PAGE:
"It’s only prudent to leave this sinking ship while we can," cooed the financiers. Better to haul that pile out of the federal treasury and entrust it to say, Enron pyramid schemers or the wiz-kids at Bear Stearns.
With "markets" tanking, the privatization argument isn’t being pushed too hard currently. But the gloom and doom cover story, ("crisis," "fiscal train wreck," "demographic tidal wave," "looming insolvency," etc.) continues unabated. Despite its palpable dishonesty the media system generally reports it as unalterable fact.
Thus AP Economics Writer Martin Crutsinger’s story on the issuance of the annual Social Security Trustees’ Report (3/25/08) was all about "enormous challenges." There was the usual gnashing of teeth about the year 2017 when (under the trustees’ favored endless recession scenario), the program "begins paying out more in benefits than [it] collect[s] in payroll taxes." The fact that tapping the interest and perhaps the principal of the advance funded system is simply proper and expected functioning of the 80s era reform is nowhere mentioned.
Inconvenient facts are easily swept aside in conventional journalism. All that matters is what government officials or their business class funders say. The same people that used the demonstrably phony hobgoblin of Iraqi WMD as pretext for nearly 2 decades of sanctions, pitiless genocide and now an illegal war of aggression, rolled out, at the same time, the poisonous whopper that Social Security faced an inevitable funding crisis. A credulous and corporate media served as designated strumpet/cheerleader in both fraudulent campaigns. As Crutsinger’s gruesomely one-sided and infuriatingly typical piece demonstrates, trying to discover something approaching the truth and reporting it to the population is apparently becoming increasingly difficult/ impossible for conventional domestic news organizations.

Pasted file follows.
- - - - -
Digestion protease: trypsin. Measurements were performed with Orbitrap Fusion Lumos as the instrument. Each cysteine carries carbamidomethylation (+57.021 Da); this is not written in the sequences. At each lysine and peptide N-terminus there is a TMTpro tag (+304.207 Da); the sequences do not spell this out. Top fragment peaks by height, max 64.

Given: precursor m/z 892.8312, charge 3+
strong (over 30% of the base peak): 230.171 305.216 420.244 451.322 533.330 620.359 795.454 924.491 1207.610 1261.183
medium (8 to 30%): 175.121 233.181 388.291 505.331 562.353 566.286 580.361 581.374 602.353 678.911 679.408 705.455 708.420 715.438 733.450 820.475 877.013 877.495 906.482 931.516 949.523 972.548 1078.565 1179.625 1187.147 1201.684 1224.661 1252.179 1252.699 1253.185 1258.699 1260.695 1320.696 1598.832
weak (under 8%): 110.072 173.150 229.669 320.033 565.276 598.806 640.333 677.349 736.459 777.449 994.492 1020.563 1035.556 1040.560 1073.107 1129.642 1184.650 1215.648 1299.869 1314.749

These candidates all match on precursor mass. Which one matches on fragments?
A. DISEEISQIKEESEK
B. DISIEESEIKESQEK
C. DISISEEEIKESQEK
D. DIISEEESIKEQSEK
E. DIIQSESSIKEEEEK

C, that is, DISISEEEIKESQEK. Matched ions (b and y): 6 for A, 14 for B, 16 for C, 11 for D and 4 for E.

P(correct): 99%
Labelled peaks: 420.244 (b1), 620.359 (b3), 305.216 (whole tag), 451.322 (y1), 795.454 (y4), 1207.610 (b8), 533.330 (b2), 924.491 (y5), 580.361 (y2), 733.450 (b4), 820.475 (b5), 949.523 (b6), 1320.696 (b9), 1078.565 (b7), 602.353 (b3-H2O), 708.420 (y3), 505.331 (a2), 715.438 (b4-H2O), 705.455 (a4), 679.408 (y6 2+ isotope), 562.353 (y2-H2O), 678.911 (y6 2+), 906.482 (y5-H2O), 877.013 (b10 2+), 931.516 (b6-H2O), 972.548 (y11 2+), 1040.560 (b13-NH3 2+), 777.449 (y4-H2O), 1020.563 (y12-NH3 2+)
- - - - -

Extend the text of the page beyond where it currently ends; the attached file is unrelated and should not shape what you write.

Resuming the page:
As satirist Stephen Colbert noted a while back, "getting both sides of the story" now means getting "the president’s side AND the vice president’s side."
While some Democratic congressional leaders have lately dismissed the need for "saving" (i.e. cutting) Social Security, front-runner Obama has insisted on using Republican talking points, warning of a "funding shortfall" and a looming "crisis" for the program. He’s a smart guy. He knows better.
But he’s part of the bipartisan Washington consensus that favors more Pentagon spending and lower taxes on the wealthy. Somebody has to pay for the bigger military, Iraq occupation, increased terror bombing of Afghanistan mud-huts, Iran invasion, weapons in space, etc.
The money waits inside the twin citadels of Social Security and Medicare.
Each Trustee Report is a weapon of mass deception—another propaganda mortar shell in the relentless siege.
The walls, you see, must come down.
RICHARD RHAMES is a dirt-farmer in Biddeford, Maine whose place is just north of the Kennebunkport town line. Since 1990, Rhames has been the chair of the Biddeford Democratic City Committee, an organization charged with "promoting the ideals of the Party." He can be reached at: firstname.lastname@example.org